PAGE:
October 17, 2016
If you despair at the sight of your country scraping straight through the bottom of the political barrel and into the sewer beneath, I understand but, as your investment counselor, I sincerely advise you not to let despair drive radical, risky overreactions in portfolios. Even with anti-trade, anti-business, anti-markets histrionics now rife in both major parties, the urge to adopt a bunker mentality or chase a perceived safe haven or single-shot solution, e.g. gold, can lead to worse financial outcomes than just continued vigilance and readiness to make prudent, pragmatic changes only as necessary to reflect whatever actual threats arise inside and outside the markets.
July 20, 2016
Yesterday’s heroes become today’s goats and vice versa. Yes, the forces [driving returns on international versus U.S. stocks] are of course more complex than my pithy soundbites, and yes, the past five years have seen some legitimate fundamental reasons why international stocks would underperform U.S. stocks so dramatically. Stock markets very much march to their own internal drummers, though, and relative investment returns and the relationships between different asset categories have a very powerful and internal tendency to reverse themselves over longer periods of time. You should not underestimate how a healthy dose of contrarianism, i.e., a willingness to consider the asset categories currently out of favor, can add value to an overall portfolio when those reversals occur...nor underestimate the risk of investing an entire portfolio exclusively in those assets which are most popular at present.
And, even if the dollar doesn’t suffer a permanent impairment in your portfolio’s lifetime, I consider it a minor side benefit of international stocks that their share values and dividends originate in a wide array of non-dollar currencies – a minor insurance policy, or inflation hedge so to speak, in portfolios still predominantly invested in U.S. securities. At the very least, I think it less likely that the dollar will continue to appreciate dramatically over the next 5-10 years, and perhaps more likely the dollar will relinquish some of its recent gains. If so, the headwind of currency translation would turn into a tailwind for international investments.
Perhaps if U.S. stock prices were down in the bargain basement like the panic of 2008-9, I’d be more inclined to forego international diversification and invest exclusively in U.S. securities. U.S. stocks are not in the bargain basement, however: the S&P 500 index reached a record high in recent weeks. I do not consider U.S. stocks to be overvalued (they are still the single largest asset for most Drystone clients), but nor do I consider them to be the only prudent or potentially rewarding opportunity out there. Diversification still matters.
April 21, 2016
An old stockpicker’s adage is “When the story changes, sell.” As a highbrow (joking) re: semantics and a disciplined (not joking) portfolio manager, I like to think that, when selecting stocks, Drystone doesn’t buy “stories” but rather a stake in businesses that are well-managed and well-positioned in favorable industry landscapes. In a sense, Drystone tries to buy good business models, defined here as the overall way a company chooses to do business, the strategic direction it takes, the pattern of operating decisions it makes to get there, and the way its industry’s competitive forces allow that company to set prices, etc. I also try not to overpay for those attractive business models, in terms of stock price versus Drystone’s estimate of a stock’s intrinsic, a.k.a. fair, value. So, the adage rephrased for my refined tastes is: “When the business model changes, sell.”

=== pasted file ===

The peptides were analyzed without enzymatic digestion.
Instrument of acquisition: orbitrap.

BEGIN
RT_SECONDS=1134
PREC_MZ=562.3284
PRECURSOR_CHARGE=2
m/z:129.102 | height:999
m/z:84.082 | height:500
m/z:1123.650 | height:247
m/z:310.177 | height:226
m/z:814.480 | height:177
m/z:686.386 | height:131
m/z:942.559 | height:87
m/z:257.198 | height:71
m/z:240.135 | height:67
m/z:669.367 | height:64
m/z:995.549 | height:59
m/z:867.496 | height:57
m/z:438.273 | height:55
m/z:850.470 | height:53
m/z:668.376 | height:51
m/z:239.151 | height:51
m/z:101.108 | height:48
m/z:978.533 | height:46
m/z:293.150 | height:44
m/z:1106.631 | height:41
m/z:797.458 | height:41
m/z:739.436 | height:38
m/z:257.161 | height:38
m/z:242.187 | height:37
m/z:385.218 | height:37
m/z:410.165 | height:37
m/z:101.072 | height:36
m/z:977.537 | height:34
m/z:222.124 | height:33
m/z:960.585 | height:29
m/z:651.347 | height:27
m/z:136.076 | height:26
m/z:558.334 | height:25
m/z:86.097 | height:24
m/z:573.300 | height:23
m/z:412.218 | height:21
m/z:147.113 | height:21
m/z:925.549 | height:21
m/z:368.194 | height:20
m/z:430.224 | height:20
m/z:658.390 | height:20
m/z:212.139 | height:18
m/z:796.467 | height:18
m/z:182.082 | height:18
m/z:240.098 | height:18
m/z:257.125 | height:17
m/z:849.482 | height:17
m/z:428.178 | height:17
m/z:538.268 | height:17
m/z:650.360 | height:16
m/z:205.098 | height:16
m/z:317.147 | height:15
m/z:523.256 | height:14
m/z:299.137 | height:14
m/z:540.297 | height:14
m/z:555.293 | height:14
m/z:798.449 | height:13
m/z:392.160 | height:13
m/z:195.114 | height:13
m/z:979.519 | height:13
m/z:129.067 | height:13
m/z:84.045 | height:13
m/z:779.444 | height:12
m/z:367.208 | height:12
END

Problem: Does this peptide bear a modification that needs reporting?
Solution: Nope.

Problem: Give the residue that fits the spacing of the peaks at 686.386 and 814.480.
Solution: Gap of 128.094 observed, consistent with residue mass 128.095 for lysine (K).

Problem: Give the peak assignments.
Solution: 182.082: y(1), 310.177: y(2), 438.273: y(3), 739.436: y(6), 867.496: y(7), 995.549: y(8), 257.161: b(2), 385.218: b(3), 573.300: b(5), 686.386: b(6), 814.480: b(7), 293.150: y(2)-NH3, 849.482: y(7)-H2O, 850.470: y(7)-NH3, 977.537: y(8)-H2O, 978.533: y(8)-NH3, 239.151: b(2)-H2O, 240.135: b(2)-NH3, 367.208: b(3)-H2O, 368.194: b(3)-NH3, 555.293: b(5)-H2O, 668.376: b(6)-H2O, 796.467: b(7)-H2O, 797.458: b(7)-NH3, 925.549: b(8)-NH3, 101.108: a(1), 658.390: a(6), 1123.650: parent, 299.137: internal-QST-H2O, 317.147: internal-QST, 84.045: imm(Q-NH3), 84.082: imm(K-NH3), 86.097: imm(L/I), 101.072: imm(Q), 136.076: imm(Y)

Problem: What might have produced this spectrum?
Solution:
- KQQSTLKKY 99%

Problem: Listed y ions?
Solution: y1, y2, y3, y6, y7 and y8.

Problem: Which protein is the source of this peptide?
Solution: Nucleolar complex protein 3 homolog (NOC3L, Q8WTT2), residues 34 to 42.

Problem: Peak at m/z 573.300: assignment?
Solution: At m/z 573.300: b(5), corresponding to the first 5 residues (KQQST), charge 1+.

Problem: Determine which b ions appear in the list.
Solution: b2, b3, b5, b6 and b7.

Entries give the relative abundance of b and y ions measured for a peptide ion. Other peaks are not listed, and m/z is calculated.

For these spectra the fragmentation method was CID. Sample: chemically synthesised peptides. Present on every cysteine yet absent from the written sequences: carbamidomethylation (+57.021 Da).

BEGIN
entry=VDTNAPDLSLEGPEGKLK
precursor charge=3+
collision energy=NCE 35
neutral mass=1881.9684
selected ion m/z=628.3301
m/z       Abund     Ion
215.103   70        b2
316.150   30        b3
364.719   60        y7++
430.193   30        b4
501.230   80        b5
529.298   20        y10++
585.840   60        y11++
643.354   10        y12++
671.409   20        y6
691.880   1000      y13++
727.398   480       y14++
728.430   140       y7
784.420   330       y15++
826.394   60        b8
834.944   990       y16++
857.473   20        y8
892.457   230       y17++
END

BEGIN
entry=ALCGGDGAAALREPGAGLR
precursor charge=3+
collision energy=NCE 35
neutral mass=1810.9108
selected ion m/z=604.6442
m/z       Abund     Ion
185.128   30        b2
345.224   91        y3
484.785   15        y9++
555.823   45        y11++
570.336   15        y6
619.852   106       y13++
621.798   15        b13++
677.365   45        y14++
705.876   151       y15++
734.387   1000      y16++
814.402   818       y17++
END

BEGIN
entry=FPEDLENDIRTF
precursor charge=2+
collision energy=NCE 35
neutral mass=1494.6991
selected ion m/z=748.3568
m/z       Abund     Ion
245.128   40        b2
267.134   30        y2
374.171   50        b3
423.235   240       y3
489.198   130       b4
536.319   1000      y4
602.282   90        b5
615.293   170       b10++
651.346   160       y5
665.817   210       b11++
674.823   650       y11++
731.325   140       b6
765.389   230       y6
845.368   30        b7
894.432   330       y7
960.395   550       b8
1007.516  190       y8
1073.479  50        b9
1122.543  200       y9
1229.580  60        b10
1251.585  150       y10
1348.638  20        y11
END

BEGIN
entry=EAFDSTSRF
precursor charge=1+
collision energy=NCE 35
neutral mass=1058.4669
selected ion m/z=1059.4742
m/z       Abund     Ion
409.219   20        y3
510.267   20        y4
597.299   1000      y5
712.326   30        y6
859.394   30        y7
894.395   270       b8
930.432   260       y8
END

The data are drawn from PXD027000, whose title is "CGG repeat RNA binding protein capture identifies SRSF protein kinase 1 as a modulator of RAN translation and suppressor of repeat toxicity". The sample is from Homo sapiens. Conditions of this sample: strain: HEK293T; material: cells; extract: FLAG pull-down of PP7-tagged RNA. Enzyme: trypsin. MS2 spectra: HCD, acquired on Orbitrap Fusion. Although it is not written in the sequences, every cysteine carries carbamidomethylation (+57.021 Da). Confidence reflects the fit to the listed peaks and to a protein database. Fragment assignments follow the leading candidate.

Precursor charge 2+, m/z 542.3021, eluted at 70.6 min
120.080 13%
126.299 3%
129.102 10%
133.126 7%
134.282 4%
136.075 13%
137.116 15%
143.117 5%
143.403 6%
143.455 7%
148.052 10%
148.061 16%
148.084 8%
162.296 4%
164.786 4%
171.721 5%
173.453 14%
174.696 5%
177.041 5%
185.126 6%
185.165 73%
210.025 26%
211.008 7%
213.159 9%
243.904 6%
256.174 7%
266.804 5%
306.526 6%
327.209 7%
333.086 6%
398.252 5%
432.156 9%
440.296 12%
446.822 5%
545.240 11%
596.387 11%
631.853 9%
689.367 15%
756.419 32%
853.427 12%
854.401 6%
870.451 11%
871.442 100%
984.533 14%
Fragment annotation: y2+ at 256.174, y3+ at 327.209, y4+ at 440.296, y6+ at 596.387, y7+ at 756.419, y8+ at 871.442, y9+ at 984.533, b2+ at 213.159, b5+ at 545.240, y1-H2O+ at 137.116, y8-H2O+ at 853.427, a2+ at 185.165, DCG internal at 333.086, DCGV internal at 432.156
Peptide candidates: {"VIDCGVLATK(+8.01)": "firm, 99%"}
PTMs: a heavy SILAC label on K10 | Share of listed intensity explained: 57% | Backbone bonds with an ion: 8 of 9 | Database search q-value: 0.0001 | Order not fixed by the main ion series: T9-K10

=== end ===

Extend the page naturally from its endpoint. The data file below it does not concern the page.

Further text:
Two other Drystone tenets at work:
1. Each investment’s size, as a percentage of total portfolio value, must not overstretch the bounds of prudence. By design, the Concentrated Investments portion of your portfolio does contain just 12-20 individual stock positions, some fairly sizable. Academic studies have shown that the added diversification benefit from owning more than 20 stocks tapers off quickly, and in my experience there is a demonstrated advantage to owning a short list of sizable holdings which you can follow closely. There is a limit to all good things, though, so in each client Statement of Objectives I include a cap on what percentage of a total portfolio the Concentrated Investments portion should represent, which in turn means that any one single stock among those 12-20 Concentrated positions has only rarely exceeded 8% of a total portfolio.
2. Permanent loss of capital – defined as big bets that drop in price and don’t rebound, or at least don’t rebound until after manager/client lose patience and throw in the towel – is a more pertinent definition of risk for most clients* than the textbook definition of risk as volatility, i.e., the month-to-month swings in an investment’s price. *except clients who need to make sizable recurring withdrawals
January 15, 2016
Drystone’s expectation for the S&P 500 stock index over the next ten years is at least 3% average annual price change + the current 2% dividend yield = an average annual total return of 5% from 2016-2025. Over the five years 2016-2020 I won’t claim the same degree of confidence in any spot-specific prediction, but I do expect approximately 0-to-3% average annual price change + the current 2% dividend yield = an average annual total return of 2-to-5%.